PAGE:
TBILISI - The United States said on Saturday it was deeply alarmed by democratic backsliding in Georgia which Washington said had a choice to support either a "Kremlin-style" foreign agent bill or the people's Euro-Atlantic aspirations.

"We are deeply alarmed about democratic backsliding in Georgia," U.S. National Security Advisor Jake Sullivan wrote on X.

"Georgian Parliamentarians face a critical choice - whether to support the Georgian people’s EuroAtlantic aspirations or pass a Kremlin-style foreign agents' law that runs counter to democratic values," he said. "We stand with the Georgian people."

The bill, which would require organisations receiving more than 20% of their funding from abroad to register as "agents of foreign influence", has touched off a rolling political crisis in Georgia, where thousands have taken to the streets to demand the bill be withdrawn.

Parliament, which is controlled by the ruling Georgian Dream party and its allies, will begin committee hearings on the bill's third and final reading on Monday. Opposition groups have called for a fresh wave of protests from Saturday.

The crisis has pitted the Georgian Dream ruling party against a coalition of opposition parties, civil society, celebrities and the country's figurehead president, with mass demonstrations shutting down much of central Tbilisi almost nightly for more than a month.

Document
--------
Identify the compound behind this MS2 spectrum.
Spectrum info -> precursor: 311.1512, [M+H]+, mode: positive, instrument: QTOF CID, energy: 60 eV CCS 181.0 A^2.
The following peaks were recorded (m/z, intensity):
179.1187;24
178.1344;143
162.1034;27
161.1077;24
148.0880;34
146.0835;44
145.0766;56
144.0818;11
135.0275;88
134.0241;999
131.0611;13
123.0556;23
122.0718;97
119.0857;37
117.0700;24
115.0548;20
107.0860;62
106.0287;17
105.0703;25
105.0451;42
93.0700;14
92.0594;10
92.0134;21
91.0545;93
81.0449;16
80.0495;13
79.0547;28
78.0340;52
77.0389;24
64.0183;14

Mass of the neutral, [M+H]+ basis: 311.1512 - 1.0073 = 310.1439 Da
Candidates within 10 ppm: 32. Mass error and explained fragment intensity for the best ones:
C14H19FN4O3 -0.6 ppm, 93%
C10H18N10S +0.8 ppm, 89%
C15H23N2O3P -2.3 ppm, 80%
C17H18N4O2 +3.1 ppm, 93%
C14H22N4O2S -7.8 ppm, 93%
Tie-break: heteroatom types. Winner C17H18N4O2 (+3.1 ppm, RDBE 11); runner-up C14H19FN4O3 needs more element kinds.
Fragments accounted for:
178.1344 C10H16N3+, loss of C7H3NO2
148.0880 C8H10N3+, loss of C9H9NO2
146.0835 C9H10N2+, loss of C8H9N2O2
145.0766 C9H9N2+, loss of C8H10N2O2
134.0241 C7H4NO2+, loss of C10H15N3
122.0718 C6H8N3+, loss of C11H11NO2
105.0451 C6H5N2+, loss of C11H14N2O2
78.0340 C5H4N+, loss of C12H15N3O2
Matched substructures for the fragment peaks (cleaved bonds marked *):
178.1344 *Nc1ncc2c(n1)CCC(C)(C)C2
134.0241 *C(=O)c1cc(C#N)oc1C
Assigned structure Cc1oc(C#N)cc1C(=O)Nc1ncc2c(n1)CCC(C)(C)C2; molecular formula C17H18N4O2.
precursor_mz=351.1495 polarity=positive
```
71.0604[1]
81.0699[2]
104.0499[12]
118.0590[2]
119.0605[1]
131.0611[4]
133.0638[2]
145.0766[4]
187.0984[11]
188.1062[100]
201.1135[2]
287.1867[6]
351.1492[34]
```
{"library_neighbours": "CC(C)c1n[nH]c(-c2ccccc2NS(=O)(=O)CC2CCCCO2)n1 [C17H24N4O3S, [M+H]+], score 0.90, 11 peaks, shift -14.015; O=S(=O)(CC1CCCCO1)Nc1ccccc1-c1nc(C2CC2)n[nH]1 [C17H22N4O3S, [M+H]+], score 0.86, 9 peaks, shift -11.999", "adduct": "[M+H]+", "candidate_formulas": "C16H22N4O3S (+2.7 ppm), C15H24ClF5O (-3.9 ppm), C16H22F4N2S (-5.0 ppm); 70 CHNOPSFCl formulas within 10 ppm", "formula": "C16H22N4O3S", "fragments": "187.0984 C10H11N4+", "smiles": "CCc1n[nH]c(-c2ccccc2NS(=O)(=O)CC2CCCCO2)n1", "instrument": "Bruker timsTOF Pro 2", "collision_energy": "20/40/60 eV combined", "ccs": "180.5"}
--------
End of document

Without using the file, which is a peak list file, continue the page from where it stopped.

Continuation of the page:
Georgian opponents of the bill have dubbed it "the Russian law", comparing it to legislation used to target critics of Vladimir Putin's Kremlin.

The European Union, which granted Georgia candidate status in December, has said that the bill will pose a serious obstacle to further integration if passed.

Georgian Dream says the bill will promote transparency and Georgian national sovereignty.

Bidzina Ivanishvili, the founder of Georgian Dream, has said the law is necessary to stop the West trying to use Georgians as "cannon fodder" in a confrontation with Russia.

Jake Sullivan said that Georgian Dream appeared to be deliberately trying to break with the West, even as both the ruling party and Georgian public opinion has traditionally been in favour of the country's joining the EU and the U.S.-led NATO military alliance.

Sullivan wrote: "Georgian Dream’s recent rhetoric, proposed legislative changes, and actions go against the aspirations of the Georgian people and are designed to isolate Georgians from the United States and Europe."

(Reporting by Felix Light; editing by Guy Faulconbridge)